It may be wrong, but it sure is pretty.

When Tokugawa Castle was deemed complete in 1867, its moat had not been finished all the way around the fort, and the roofing tiles of many of its inner buildings were not installed. This may have had something to do with the ending of Japan's Tokugawa Shogunate, which was also deemed complete and over in 1867. Noritaka had been an important dude in that government, and both his funds and attention to his cool new starfort were probably seriously depleted.

You just can't get more Japanesey than cherry blossoms on a starfort. Fort McHenry in Baltimore, Maryland, USA also has a heapin' helpin' of cherry blossoms nearby, but clearly Tatsuoka Castle's are more authentic.
Within a few years of its completion, Tokugawa Castle was converted to agricultural use. Its moat was filled in, lest a cow fall into that shallow trench and be briefly inconvenienced, and its remaining interior buildings were used to store farm equipment. In 1875 the one remaining building in the fort was converted into an elementary school, which function it continues to serve today.

In the 20th century Tatsuoka Castle's moat was restored, as was much of the starfort's lovely visage. The fort was named a National Historic Site in 1934, and in 2017 it was added to the prestigious Continuing Japan 100 Great Castle list, which details Japan's bestest castles and forts, or at least numbers 101 through 200.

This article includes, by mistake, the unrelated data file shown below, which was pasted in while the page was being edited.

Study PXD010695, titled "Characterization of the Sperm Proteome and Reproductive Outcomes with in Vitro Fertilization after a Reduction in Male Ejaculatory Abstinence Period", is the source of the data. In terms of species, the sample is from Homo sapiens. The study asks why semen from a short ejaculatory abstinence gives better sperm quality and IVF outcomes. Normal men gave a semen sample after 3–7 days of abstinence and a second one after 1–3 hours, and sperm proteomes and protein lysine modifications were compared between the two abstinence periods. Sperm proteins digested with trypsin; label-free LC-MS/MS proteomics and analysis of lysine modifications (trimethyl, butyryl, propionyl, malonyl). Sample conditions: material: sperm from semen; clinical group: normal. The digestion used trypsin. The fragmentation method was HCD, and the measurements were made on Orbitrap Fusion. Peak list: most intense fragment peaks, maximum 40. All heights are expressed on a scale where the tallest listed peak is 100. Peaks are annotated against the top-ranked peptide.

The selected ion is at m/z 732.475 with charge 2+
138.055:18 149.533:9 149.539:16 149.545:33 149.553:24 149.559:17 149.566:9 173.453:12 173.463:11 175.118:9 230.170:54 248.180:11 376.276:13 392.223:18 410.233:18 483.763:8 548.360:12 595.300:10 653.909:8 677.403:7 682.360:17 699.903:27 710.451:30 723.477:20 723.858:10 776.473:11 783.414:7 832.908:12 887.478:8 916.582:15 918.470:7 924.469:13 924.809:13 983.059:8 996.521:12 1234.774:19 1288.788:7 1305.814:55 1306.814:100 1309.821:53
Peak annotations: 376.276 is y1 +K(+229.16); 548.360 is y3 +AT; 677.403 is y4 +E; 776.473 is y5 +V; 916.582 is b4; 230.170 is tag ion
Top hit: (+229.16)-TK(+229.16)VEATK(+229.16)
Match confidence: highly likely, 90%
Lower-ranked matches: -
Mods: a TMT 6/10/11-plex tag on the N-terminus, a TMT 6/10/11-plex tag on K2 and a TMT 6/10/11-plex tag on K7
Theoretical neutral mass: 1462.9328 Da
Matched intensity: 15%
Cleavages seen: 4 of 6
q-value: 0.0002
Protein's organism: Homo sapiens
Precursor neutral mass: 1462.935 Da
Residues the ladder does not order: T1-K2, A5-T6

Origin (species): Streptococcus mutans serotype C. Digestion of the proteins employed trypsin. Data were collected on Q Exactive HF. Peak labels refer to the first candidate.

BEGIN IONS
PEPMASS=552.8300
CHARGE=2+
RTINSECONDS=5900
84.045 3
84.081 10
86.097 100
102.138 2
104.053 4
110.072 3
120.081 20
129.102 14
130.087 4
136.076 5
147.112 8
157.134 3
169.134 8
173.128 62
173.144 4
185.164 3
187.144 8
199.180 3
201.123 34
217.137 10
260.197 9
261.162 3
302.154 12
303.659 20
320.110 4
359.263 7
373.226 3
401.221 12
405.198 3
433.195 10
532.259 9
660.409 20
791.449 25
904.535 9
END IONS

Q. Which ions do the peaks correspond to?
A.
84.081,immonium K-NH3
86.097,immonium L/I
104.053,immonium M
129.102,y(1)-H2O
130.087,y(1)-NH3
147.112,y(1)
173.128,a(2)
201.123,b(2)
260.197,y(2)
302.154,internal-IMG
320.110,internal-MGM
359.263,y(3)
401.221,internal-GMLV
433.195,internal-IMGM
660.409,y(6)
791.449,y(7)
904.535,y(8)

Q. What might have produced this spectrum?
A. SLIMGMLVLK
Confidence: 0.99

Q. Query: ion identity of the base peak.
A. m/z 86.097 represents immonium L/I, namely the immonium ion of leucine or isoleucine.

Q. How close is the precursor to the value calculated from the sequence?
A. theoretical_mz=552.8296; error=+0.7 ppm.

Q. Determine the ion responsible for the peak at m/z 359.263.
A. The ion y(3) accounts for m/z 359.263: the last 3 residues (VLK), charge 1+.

Today, there is an exhibit about the history of Tatsuoka Castle in one of the fort's interior school buildings, but bear in mind that one must apply in advance to enter. Were one were to do so, one would likely be served tea and pickles. Please note that directly next to the fort is a playground, which features...a mini-starfort! Fort Independence in Boston, Massachusetts, USA shares the distinction of having such a delightful edifice in an associated playground.

Tatsuoka Castle came to my attention thanks to Wikipedia's List of Star Forts page, which is obviously not intended to be a complete listing of all starforts...who knows what their criteria are for determining what a starfort is (a number of Cuban starforts that I added to that list in 2010 have since been removed, and it's difficult to imagine how they could not be considered starforts), but as planet earth's official encyclopedia, Wikipedia can list whatever it wants. While recently studying (and scowling at) that list, I came across Tatsuoka Castle, so it's not by any means an unuseful resource!